PALM BEACH COUNTY, Fla. — You may have seen pictures on social media of the creative ways teachers in Palm Beach County have installed dividers or separators in their classrooms as shields.
Now they have to take them down, as the School District of Palm Beach County has cited safety concerns in a letter sent to principals this week.
The school district said the only barriers approved are those provided by the district.
But some teachers said the Plexiglas shield provided -- which is 2 1/2 feet by almost 2 feet -- is not large enough.
"It protects the person behind the shield if someone is within 12 inches," said science teacher Jeff Levinson. "Your students are not 12 inches from you. Any further than 12 inches away, breathing, a sneeze, a cough, it's going right around that shield."
Levinson said he is one of the fortunate teachers at his school given a remote position. But he's been working on his own shield for the day he returns to in-person instruction.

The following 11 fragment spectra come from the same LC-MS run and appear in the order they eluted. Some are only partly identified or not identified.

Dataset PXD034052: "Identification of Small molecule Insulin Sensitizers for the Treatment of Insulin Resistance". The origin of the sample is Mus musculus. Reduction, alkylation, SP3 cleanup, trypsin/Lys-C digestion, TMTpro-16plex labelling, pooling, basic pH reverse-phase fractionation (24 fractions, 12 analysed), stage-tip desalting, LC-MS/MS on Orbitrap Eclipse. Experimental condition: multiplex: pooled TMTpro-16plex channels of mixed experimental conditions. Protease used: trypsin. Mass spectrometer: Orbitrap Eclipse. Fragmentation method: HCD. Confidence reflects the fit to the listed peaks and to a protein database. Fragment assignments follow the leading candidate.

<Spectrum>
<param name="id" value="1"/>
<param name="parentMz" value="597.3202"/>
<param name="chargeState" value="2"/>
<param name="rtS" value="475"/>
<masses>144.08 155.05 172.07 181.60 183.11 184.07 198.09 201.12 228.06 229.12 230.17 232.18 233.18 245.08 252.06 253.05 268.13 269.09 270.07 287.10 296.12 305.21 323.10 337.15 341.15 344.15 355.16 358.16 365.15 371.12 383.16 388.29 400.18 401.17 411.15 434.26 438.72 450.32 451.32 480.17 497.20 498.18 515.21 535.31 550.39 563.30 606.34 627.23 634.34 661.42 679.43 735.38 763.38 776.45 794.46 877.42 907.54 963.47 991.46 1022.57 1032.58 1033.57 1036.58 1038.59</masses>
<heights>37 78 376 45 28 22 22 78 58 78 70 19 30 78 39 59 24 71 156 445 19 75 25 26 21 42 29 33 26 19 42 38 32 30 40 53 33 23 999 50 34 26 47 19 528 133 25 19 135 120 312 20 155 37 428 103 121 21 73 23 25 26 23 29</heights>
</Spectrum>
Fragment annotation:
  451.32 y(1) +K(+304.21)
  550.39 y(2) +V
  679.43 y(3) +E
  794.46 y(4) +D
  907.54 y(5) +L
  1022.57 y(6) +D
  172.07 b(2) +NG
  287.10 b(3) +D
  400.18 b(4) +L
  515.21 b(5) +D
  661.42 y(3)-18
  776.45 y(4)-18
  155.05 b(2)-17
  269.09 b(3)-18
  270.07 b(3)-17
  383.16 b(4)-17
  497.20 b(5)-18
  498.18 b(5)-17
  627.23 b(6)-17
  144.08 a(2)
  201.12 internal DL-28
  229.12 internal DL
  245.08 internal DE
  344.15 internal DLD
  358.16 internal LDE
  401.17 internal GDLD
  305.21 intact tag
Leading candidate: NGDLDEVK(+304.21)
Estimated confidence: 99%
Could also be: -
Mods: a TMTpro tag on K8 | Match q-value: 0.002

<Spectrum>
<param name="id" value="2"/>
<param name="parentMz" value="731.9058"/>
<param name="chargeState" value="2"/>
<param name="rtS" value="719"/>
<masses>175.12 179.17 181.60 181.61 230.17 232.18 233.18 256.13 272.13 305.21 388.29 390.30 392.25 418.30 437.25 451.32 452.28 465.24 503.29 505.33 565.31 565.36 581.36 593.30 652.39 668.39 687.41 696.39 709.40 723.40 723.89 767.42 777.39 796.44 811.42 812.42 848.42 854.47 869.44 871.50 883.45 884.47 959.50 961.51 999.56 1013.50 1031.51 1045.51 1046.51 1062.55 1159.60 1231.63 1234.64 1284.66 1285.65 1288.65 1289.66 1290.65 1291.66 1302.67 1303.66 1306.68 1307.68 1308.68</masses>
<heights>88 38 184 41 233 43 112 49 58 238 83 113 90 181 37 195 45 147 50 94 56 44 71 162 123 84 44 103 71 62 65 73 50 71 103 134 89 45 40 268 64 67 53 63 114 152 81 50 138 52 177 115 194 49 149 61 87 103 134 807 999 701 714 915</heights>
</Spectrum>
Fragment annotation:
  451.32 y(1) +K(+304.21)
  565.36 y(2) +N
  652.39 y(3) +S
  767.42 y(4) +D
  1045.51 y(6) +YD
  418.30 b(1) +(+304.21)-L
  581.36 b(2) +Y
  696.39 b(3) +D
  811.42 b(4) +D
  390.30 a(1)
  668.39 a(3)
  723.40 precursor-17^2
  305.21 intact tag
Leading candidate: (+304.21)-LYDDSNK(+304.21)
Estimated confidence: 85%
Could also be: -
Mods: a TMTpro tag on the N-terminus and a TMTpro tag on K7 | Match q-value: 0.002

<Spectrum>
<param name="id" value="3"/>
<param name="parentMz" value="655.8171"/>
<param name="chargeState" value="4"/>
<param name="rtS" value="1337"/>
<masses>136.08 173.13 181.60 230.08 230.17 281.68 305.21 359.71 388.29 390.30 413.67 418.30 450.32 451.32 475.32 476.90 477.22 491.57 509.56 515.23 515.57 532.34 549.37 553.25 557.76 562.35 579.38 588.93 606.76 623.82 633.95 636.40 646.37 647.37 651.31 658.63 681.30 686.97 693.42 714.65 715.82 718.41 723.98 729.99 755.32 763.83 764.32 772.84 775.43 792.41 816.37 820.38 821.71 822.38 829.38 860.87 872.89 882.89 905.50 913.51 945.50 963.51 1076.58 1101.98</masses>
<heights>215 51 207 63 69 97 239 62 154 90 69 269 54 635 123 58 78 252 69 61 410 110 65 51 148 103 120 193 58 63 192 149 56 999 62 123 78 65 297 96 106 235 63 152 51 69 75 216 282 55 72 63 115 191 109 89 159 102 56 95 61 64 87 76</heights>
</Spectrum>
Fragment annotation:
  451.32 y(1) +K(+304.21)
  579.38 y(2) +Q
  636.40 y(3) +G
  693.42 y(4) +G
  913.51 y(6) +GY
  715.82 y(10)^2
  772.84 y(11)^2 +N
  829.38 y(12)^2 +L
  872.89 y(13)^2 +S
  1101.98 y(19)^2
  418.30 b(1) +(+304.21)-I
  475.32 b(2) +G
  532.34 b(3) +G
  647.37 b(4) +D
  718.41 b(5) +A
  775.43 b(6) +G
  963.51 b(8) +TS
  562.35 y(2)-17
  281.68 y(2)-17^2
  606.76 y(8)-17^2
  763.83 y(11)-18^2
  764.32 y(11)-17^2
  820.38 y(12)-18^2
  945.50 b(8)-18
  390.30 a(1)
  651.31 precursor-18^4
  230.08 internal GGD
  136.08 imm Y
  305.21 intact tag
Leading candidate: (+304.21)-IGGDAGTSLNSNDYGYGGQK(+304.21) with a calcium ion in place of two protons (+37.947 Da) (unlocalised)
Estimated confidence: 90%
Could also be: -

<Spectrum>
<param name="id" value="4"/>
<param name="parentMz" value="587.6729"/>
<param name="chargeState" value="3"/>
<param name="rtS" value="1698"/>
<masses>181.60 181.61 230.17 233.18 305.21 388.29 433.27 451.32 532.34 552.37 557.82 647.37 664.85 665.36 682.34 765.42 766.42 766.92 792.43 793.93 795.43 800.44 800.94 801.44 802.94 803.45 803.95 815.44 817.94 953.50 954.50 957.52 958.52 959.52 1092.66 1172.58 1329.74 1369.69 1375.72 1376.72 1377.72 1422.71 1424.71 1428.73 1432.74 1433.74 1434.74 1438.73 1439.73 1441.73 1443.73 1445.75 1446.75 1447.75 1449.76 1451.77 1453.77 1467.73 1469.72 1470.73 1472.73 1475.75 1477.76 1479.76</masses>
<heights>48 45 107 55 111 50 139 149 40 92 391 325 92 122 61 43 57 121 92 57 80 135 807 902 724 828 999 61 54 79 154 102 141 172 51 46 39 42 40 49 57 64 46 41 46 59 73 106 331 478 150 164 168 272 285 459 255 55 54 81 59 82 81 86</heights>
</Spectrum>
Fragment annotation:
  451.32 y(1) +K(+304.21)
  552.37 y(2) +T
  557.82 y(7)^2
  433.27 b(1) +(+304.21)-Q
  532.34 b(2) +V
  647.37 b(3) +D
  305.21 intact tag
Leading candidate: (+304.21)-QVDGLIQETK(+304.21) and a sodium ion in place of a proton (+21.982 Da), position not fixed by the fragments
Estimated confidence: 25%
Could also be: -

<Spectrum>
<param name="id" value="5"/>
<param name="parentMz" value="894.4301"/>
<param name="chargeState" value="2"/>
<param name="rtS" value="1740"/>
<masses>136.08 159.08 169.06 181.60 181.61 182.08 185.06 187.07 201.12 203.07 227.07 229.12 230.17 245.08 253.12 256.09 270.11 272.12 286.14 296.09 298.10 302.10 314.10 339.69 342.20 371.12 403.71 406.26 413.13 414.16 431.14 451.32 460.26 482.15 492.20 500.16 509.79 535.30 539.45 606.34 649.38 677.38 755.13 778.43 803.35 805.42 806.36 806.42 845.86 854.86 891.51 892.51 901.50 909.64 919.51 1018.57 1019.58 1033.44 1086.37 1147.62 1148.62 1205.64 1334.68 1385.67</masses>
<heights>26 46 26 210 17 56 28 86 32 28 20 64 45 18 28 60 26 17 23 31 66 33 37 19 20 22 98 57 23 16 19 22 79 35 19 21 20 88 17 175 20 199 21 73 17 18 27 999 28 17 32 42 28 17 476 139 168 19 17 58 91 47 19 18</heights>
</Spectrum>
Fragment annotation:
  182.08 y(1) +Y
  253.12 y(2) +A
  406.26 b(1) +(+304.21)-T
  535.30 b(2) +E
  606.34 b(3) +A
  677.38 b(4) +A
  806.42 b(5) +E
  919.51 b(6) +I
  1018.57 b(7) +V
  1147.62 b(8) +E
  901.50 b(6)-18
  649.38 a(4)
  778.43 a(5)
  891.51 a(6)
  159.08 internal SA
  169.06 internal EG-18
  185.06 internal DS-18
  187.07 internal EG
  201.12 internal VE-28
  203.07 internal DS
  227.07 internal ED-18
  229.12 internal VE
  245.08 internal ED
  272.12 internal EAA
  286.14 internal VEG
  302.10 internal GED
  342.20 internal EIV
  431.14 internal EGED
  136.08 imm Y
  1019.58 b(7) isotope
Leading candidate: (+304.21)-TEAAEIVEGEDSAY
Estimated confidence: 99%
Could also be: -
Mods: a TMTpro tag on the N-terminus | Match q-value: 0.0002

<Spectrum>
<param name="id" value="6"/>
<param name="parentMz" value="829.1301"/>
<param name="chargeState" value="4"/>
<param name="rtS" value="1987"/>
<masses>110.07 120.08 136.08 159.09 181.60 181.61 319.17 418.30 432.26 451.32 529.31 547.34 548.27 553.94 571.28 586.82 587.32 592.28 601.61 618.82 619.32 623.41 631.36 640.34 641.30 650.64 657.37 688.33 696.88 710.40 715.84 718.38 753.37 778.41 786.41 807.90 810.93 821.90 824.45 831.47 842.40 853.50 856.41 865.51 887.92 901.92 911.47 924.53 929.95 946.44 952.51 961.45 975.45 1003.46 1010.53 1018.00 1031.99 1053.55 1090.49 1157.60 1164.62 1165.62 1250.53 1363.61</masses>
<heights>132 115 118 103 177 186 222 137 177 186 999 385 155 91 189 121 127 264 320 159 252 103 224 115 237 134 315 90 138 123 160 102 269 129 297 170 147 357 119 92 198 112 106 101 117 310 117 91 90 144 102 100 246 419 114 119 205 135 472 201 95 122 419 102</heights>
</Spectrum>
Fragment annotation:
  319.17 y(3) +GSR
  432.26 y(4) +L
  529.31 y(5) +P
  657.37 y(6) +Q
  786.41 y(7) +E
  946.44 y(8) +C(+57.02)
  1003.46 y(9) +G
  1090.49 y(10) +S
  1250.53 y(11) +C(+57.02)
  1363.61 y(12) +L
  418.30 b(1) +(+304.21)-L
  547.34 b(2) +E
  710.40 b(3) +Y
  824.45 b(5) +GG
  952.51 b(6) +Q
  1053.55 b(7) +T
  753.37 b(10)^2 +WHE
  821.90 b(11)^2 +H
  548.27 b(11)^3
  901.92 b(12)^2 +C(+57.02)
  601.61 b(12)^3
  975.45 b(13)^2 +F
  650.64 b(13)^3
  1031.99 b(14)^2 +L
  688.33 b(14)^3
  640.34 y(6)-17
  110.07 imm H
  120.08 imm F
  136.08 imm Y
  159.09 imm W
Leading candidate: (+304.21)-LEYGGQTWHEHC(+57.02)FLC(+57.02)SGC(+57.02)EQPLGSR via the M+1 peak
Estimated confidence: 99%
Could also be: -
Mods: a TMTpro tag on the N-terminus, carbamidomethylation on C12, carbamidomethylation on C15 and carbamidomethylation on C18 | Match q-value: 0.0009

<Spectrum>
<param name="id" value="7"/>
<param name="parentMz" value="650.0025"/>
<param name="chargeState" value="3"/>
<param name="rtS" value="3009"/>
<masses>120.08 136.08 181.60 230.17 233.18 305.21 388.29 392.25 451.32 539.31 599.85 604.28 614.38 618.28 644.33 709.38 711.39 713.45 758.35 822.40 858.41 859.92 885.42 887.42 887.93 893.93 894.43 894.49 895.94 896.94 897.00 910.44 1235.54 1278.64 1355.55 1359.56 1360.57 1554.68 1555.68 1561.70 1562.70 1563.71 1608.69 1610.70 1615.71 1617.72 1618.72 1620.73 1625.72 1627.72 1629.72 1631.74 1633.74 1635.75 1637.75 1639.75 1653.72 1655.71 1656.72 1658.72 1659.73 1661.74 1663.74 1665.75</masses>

"It's 8 feet high and it's covered in plastic material like visqueen that's thick but see-through. It's not going to interfere with ventilation up on the ceiling," Levinson said.
Now Levinson is learning that the district has banned all makeshift shields that are made with plastic and fabric, citing violations of state fire codes.
Some teachers said the shields provided by the district are better than nothing, while others said they are a waste, costing more than $850,000.
"That small shield would not be on my desk because basically it's useless," Levinson said. "I would give it to a colleague and let them put two shield together. Maybe that would help."